Pfizer Inc announced that their new rheumatoid arthritis pill Xeljanz has been rejected by European regulators, citing that the potential benefits are less than the risks of the drug, on Thursday, April 25.
European Medicines Agency's Committee for Medicinal Products for Human Use (CHMP) said in the statement they considered that treatment with Xeljanz improved the signs and symptoms of rheumatoid arthritis and the physical function of patients but did not believe that a consistent reduction in disease activity and structural damage to joints had been sufficiently demonstrated.
This drug is approved by countries like United States, Japan and Russia. It is used for treatment of adults with moderate to severe active rheumatoid arthritis. Analysts said that if taken twice a day, it could prove more attractive some patients than other drugs that are given by injection every other week, according to Reuters. The drug blocks molecules called Janus Kinases which are linked to joint inflammation.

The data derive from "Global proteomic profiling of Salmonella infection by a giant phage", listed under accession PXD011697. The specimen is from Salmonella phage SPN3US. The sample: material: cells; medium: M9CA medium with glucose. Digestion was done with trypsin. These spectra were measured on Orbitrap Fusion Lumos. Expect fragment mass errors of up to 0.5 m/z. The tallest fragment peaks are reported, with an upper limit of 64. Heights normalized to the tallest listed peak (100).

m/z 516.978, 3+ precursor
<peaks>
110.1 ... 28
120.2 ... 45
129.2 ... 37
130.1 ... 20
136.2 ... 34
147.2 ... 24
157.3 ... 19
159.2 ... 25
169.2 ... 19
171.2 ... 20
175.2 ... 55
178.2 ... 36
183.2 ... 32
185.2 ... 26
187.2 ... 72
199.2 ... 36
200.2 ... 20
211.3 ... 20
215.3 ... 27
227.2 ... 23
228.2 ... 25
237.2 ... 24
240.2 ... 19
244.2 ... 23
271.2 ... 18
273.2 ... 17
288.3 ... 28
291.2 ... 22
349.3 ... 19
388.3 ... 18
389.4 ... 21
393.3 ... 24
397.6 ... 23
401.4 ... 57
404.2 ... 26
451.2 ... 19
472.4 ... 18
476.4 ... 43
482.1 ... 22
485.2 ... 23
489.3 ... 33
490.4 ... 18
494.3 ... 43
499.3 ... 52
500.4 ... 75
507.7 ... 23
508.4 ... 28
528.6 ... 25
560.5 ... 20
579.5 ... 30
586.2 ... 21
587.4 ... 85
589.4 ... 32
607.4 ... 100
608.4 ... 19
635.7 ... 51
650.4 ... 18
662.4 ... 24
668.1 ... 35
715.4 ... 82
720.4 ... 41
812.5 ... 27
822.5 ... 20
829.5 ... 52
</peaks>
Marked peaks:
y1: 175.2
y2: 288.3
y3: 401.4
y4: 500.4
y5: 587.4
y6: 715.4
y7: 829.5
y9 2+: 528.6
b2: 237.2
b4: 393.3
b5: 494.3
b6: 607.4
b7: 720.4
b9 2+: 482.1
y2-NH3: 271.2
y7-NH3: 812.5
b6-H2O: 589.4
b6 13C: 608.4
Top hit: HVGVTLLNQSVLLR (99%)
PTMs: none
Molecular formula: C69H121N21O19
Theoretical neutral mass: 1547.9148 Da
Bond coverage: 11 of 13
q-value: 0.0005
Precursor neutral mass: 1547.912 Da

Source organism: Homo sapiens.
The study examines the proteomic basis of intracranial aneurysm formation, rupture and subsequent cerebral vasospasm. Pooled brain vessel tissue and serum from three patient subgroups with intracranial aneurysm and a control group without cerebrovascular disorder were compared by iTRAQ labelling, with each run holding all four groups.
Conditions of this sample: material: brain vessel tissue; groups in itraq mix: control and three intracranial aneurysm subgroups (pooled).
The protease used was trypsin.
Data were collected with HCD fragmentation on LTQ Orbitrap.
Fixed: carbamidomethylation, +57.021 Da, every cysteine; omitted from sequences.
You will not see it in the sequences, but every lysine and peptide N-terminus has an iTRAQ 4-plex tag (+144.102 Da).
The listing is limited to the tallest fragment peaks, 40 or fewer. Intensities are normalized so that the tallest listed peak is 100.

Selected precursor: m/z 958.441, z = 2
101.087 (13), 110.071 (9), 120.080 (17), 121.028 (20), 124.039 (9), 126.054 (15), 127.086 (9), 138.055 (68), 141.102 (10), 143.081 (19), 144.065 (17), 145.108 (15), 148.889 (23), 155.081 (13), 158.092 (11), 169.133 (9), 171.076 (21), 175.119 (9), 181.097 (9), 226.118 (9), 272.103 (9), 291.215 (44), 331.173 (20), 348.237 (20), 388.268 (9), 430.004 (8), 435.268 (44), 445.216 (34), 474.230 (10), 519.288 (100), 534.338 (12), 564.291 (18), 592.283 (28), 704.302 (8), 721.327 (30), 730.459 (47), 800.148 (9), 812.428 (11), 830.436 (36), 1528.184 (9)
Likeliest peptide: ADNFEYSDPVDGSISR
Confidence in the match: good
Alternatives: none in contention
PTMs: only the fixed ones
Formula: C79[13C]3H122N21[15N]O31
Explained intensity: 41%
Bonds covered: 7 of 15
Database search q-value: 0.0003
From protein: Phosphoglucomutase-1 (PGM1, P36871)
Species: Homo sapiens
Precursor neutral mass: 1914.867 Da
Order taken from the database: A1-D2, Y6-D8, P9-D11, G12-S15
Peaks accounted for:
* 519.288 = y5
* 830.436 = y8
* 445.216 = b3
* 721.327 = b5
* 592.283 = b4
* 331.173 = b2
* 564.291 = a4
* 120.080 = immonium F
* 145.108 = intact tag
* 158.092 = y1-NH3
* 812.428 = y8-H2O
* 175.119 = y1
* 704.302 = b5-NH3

The committe has weighted high risks of the side effects including serious infections, gastrointestinal perforations and malignancies that have been observed in trials of the drug.
Pfizer is seeking to appeal to CHMP against the decision and "immediately seek a re-examination of the opinion."
Drugs for rheumatoid arthritis and related diseases bring a lot of earning to the drugmakers with more than $20 billion in annual sales.
ISI Group analyst Mark Schoenebaum said in a note to investors that this rejection will cut about 3 percent from future earnings per share estimates for Pfizer, according to Reuters.
Pfizer shares were down 2.7 percent at $29.45 after a short increase of 1 percent that close $30.26 on the New York Stock Exchange.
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